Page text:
While I believe that the Trust Model could be beneficial for almost any child, I believe that it is especially good for children who come from “hard places” (i.e. foster and adopted kiddos), and here is why: food is one of our most basic necessities for life, and we as parents have a king-sized opportunity to attach with these kiddos and earn their trust by being The Provider of this life-sustaining nourishment! Literally! It is huge! So for us in the end, it isn’t even about the caloric or nutrient intake. Its about making sure Little Bean knows that Mom and Dad have got his back. 


So back to the Halloween candy. Rest assured, Little Bean isn’t going to have a free-for-all until his teeth have rotted out of his head! 🙂 We will be deciding on a per-day limit within reason. And eventually, his treasured stash will sadly come to an end. And there will be no candy for breakfast. But for this occasion, if he wants to eat to the bottom of his bucket (eventually), … we are going to let it happen. (Of course, Dad and Mom might siphon some of the proceeds off little by little, so as to unnoticeably thin the stash little by little. <tee hee>) Because for the kid who woke up telling me “fun trick-or-treaing wif’you,” and who gets real food the vast majority of the time, and who generally prefers traditionally fermented carrots to chips any day, this is not the hill I am willing to die on.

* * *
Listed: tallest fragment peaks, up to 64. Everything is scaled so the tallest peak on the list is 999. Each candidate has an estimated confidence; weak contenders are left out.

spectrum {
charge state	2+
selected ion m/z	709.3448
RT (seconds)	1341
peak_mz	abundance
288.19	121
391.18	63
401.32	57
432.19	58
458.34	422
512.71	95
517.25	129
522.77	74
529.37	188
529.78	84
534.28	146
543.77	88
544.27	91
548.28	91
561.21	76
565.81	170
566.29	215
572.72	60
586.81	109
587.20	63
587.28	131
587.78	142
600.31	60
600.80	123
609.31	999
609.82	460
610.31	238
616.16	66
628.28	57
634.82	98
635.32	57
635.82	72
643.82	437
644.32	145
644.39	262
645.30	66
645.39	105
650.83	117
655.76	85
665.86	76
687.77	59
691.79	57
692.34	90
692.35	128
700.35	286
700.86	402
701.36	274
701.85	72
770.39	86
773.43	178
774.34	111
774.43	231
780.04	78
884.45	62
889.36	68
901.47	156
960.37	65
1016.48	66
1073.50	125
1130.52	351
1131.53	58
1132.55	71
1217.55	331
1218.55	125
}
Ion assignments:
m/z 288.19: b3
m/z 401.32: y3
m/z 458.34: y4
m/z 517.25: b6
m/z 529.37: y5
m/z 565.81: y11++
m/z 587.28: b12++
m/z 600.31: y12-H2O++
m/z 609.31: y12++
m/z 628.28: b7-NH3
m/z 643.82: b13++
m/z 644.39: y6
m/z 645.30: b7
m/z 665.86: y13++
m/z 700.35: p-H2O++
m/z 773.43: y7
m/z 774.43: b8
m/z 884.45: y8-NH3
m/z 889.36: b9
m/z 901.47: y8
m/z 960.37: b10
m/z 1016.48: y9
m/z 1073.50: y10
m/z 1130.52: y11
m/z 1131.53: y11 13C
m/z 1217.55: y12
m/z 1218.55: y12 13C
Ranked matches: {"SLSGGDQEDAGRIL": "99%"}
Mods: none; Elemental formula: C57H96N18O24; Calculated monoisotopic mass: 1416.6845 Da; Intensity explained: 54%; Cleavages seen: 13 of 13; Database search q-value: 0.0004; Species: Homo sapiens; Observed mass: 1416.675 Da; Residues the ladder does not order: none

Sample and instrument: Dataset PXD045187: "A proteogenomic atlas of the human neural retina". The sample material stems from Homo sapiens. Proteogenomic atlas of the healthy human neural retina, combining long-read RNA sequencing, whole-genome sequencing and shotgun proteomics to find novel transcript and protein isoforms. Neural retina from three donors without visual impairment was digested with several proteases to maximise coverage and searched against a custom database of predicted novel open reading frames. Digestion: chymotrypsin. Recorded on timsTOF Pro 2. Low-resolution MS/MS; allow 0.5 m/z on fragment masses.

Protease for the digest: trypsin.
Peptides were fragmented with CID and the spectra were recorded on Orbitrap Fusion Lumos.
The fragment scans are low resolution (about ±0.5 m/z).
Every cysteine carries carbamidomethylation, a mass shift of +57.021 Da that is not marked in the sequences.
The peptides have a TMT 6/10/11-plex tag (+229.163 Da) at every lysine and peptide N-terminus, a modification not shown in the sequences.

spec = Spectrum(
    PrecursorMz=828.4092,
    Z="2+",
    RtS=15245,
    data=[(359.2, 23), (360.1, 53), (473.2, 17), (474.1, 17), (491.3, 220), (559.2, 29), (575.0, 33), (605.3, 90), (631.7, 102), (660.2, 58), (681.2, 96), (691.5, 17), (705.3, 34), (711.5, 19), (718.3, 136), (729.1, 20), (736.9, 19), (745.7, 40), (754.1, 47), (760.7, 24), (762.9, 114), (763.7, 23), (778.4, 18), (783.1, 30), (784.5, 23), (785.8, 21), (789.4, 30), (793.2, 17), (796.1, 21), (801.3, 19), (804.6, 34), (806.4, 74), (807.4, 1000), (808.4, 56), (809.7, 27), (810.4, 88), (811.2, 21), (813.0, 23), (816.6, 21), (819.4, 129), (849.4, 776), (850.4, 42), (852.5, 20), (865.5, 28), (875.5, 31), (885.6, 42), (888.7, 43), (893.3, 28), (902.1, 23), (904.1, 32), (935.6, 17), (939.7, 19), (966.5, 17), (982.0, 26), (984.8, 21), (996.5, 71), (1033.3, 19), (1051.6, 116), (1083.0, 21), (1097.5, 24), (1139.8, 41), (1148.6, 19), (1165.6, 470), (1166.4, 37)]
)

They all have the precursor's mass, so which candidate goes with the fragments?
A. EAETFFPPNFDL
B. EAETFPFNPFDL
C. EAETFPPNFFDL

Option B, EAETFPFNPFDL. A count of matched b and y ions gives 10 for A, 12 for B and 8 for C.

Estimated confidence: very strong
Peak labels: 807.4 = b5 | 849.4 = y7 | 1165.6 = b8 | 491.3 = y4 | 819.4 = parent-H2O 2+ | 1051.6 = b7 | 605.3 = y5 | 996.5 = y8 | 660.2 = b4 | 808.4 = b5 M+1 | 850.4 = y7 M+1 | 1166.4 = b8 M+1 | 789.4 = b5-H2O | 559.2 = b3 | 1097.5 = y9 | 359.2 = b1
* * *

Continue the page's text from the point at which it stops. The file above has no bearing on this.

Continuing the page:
1. Lynn
    November 1, 2016 / 10:31 PM

    This is a tough one… having a child whose teeth were rotted out when she came to us (yes a dental health hygeine issue in addition to diet). Said child also wanting to eat all the time. We have gotten to a place where she is making good choices and understands that treats are not for every day. Her idea is that moderation would be to eat one piece of candy a day. Sounds good, right? But, then I’m thinking, I know habits can be solidified in 21 days. I don’t want a daily candy habit! We agreed to 3 pcs one day a week; her total haul could last 23 weeks…it’ll disappear before then 😉

  2. Mrs. Bean
    November 2, 2016 / 6:42 AM

    I totally agree, this is a tough one! Perhaps this book will discuss special times like Halloween eventually. I’m only about 1/4 through it. Every situation is different, and I’m even holding space for the fact that Halloween 2017 may be a whole different situation … maybe we will do the Switch Witch/Great Pumpkin, or maybe we will not trick-or-treat at all. We will take it as it comes, but for now, we are putting the energies into attachment above other issues due to his extreme anxiety around meal times.

    I also meant to add that on Halloween night, he wanted to try at least a half dozen items from his bucket, and without fail, he spit every one out and told me: “no like dat one!” (Works for me! LOL) Last night, after a good dinner, we let him choose two treats. He wanted sour straws. He had one whole one, and about a bite of the second, then just wanted to play with it because he was done. So in his case, I think withholding would just backfire on us, because it seems as though the majority of the excitement for him was just in “getting” all of the candy in the first place.

    Every kid is different. 🙂 <3